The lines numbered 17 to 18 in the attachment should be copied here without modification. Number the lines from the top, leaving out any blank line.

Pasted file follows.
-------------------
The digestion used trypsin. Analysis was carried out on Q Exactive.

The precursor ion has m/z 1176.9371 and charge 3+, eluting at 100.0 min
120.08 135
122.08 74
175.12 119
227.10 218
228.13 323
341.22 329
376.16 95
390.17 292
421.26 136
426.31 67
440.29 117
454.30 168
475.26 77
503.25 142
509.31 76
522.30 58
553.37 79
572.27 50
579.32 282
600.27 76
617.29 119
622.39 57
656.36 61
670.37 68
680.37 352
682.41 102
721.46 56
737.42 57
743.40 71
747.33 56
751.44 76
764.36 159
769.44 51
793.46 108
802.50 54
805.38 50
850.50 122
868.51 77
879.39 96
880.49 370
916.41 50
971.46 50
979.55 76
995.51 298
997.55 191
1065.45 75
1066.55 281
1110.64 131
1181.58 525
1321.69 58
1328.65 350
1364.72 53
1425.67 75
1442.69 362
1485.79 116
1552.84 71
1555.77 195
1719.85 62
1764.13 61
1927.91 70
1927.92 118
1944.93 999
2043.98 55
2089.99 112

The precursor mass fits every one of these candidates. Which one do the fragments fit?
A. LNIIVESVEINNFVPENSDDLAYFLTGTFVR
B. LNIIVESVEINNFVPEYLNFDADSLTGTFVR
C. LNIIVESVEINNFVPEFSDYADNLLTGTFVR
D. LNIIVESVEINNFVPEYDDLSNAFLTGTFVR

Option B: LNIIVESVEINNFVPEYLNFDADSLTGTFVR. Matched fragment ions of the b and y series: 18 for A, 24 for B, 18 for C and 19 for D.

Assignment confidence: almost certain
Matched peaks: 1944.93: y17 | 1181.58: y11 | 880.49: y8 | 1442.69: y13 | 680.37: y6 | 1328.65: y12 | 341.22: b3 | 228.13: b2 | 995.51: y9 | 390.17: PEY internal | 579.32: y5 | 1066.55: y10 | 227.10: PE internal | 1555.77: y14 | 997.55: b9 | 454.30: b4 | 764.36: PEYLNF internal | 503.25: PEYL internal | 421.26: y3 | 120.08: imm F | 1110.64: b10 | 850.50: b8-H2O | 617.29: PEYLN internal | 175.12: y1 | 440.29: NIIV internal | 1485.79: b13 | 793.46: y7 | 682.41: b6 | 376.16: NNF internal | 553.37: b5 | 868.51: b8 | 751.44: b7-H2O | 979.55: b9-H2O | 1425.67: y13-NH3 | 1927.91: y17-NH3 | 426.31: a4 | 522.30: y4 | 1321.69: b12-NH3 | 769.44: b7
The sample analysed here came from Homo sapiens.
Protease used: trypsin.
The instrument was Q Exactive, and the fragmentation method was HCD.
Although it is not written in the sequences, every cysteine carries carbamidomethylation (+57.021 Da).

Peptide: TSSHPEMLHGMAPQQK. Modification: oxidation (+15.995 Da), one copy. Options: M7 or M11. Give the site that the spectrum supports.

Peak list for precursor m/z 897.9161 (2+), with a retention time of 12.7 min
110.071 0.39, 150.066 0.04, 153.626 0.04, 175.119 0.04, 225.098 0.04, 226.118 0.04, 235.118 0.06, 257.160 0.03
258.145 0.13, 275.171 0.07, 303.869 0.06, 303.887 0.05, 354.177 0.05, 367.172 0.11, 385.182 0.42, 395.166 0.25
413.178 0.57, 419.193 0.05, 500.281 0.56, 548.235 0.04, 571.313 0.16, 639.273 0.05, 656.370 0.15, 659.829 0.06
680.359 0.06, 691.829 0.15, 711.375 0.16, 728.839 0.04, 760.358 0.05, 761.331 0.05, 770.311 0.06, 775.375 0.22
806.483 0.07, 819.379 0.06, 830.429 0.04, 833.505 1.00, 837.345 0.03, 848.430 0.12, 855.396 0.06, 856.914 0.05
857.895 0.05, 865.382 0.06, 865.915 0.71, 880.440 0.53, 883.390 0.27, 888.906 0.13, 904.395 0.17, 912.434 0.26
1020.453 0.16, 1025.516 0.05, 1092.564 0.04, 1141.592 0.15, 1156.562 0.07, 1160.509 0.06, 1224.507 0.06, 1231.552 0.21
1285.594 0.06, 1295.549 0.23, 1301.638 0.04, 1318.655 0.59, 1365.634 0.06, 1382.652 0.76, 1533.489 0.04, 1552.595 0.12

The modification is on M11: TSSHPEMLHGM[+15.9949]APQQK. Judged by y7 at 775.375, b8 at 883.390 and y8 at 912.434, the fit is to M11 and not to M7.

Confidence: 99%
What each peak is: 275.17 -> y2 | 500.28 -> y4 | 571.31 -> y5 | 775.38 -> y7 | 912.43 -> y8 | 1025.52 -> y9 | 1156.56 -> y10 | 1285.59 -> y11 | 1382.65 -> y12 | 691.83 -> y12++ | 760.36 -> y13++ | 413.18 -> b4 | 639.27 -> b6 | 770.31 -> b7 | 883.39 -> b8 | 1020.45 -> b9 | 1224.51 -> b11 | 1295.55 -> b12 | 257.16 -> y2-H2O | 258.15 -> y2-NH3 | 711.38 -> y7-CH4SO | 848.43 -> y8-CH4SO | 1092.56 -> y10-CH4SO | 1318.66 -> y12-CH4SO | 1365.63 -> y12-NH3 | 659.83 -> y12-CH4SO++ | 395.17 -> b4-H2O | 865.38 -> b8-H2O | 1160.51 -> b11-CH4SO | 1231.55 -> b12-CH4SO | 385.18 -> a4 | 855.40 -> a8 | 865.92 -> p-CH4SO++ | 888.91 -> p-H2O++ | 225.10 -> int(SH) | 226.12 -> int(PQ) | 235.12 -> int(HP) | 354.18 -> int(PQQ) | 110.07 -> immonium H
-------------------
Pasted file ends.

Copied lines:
509.31 76
522.30 58